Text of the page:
Without recognizing and identifying the language and predictable characteristics of shame as such, early in the cycle, people take these feelings and symptoms literally, and are tricked into confusing a shame state of mind with identity and what defines them. Recovery cannot progress while engaging in out-of-control behaviors that generate shame and validate shame-based self-perceptions. Escape compulsions also take on a life of their own and keep people stuck by preventing opportunities to develop new neural pathways, reinforcing fear, avoidance and unwanted behaviors both neurobiologically and psychologically.

Source: Prettysleepy1/Pixabay

10 Ways to Break Out of Self-Defeating Habits

1. Make explicit the person you want to be. List your values. What would most matter to you, for example, if you were looking back on your life later on and feeling peace (or regret)?

Shame and feeling bad or guilty can remind us of our values and, by way of internal conflict, tell us something about who we really are at the core. There wouldn’t be so much angst and suffering about being a bad person without a sense of having violated an internal code that is part of us. Going against our own values creates shame. Making our values explicit can motivate us in a positive way to align our behavior with who we want to be.

2. Write a list of the reasons you want to stop your habit and post it somewhere visible to you to keep you grounded in reality rather than defaulting to an automatic self-deceptive script.

3. Tell yourself you are allowed to do something different this time, rather than thinking of it from the perspective of what you’re not allowed to do, or what you "should" do, which creates resistance and rebellion.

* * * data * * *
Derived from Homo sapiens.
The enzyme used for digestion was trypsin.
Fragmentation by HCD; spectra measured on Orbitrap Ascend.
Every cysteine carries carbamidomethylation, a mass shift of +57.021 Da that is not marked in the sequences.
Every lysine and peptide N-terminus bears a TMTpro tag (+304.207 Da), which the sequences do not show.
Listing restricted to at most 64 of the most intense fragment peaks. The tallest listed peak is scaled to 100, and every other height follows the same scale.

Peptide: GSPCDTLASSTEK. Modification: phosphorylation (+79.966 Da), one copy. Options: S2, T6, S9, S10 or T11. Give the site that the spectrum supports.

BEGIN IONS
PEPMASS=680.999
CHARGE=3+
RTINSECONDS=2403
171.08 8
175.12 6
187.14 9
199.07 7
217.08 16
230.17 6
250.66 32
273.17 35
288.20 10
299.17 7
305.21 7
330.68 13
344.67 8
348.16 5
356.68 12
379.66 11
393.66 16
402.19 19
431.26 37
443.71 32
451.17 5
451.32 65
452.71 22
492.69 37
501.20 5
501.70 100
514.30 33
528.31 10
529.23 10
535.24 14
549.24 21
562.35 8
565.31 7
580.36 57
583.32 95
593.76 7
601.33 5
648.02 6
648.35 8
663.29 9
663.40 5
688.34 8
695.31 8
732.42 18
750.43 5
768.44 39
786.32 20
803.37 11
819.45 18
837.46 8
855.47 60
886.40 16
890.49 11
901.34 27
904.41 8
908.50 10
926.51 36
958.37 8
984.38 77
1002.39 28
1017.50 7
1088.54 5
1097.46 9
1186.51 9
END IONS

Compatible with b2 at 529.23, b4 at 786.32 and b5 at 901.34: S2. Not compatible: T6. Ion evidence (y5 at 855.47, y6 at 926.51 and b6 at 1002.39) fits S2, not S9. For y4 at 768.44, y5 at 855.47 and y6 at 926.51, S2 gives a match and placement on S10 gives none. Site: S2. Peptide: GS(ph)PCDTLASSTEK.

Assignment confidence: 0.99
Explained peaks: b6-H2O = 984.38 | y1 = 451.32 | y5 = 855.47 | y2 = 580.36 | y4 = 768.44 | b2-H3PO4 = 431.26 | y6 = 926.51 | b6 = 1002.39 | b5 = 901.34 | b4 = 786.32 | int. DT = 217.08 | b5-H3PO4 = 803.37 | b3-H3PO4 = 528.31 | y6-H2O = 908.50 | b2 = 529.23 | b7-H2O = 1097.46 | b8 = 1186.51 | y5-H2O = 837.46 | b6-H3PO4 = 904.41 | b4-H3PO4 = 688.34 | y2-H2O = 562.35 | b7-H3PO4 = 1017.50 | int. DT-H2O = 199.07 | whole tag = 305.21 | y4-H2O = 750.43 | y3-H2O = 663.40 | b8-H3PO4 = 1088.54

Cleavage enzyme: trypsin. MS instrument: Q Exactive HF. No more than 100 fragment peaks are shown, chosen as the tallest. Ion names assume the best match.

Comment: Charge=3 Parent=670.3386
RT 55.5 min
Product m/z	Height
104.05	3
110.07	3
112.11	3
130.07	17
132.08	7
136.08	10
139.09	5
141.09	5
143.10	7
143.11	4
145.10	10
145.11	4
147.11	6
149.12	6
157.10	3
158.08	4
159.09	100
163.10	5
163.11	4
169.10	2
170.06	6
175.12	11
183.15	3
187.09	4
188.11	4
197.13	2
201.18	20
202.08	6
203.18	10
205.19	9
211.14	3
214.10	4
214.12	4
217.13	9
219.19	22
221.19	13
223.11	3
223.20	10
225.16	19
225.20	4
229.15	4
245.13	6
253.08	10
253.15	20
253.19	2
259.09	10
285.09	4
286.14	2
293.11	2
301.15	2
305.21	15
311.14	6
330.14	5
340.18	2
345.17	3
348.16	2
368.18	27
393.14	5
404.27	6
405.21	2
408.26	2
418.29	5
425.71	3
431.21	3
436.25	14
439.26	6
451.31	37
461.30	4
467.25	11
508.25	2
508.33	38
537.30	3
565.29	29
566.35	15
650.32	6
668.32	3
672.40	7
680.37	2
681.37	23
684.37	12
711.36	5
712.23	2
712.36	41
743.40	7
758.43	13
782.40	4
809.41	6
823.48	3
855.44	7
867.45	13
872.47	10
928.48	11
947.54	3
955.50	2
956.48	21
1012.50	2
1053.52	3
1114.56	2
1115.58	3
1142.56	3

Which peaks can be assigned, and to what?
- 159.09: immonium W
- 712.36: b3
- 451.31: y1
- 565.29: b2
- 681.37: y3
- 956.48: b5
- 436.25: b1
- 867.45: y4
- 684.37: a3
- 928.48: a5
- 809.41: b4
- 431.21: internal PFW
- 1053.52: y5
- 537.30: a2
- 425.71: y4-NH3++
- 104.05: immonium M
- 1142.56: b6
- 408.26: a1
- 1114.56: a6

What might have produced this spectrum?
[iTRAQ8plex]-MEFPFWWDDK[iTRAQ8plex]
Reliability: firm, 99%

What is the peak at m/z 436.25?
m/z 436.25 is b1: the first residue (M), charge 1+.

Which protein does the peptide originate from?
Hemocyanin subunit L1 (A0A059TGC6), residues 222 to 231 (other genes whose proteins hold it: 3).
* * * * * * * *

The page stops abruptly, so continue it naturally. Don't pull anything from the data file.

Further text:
But what if your reasoning (rationalization) is that you are going through a hard time and need to “indulge” right now in order to feel better?

People justify self-defeating compulsions by telling themselves that they get to do whatever they want because they need to feel better. Update yourself about what you actually want, and that you don’t have to give in this time. Looking at it this way is a reminder that what you want is to be in control and that being an escape junkie doesn’t make you feel better or help you, or you wouldn’t be in turmoil struggling to try to stop.

4. Anticipate how things will play out. Make an accurate prediction about the situations in which you are most likely to surrender to the impulse and have a realistic plan for what to do instead. The strategy here is to identify the obstacles to success, as opposed to envisioning success using wishful thinking and unearned confidence.

Repetitive behaviors and cycles are habits that not only are difficult psychologically to give up, but also are like a paved road or groove in the brain that has been reinforced over time and become instinctual. Counteracting that instinct and creating new neural connections or new habits” requires outsmarting it through expecting and anticipating the urge. Planning while not in the throes of an episode and taking informed preventive action is your best defense.

5. Use the 30-minute rule before acting on an urge. Dip your toe in the water and see how it feels.

Recognize that the feeling of craving is the brain in a compensatory dopamine deficit or pain state that results from repeatedly reinforcing excessive dopamine release through overexposure to escape behaviors that trigger high dopamine, and can change your baseline levels (Huberman, A., 2021). The brain seeks equilibrium, but it's even worse than that because pain has a competitive advantage. So for every dopamine spike, there is a subsequent dopamine deficit that causes levels to fall below baseline (Huberman, A., 2021), creating an ongoing cycle of pain and the need for more relief, on top of reinforcing shame and a shame-based identity.